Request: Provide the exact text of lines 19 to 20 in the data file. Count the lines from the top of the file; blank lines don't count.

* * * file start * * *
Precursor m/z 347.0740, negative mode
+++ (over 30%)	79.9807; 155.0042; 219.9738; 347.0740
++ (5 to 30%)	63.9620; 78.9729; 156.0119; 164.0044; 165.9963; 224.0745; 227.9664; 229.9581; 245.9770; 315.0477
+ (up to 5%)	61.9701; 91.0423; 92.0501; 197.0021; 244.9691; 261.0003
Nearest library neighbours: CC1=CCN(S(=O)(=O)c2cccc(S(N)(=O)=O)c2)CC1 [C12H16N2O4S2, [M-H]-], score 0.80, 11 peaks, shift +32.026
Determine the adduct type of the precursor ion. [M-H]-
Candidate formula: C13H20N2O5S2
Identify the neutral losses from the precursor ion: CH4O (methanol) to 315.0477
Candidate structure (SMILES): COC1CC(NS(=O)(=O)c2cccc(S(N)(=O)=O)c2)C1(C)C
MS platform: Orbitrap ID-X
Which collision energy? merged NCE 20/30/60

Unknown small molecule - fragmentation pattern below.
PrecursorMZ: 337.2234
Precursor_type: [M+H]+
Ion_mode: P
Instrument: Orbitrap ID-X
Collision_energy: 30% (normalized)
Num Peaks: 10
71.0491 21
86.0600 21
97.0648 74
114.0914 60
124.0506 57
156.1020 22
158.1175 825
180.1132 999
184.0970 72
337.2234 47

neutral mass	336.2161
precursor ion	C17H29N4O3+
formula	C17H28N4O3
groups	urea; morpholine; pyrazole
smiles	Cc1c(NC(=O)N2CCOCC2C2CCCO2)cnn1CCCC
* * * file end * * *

71.0491 21
86.0600 21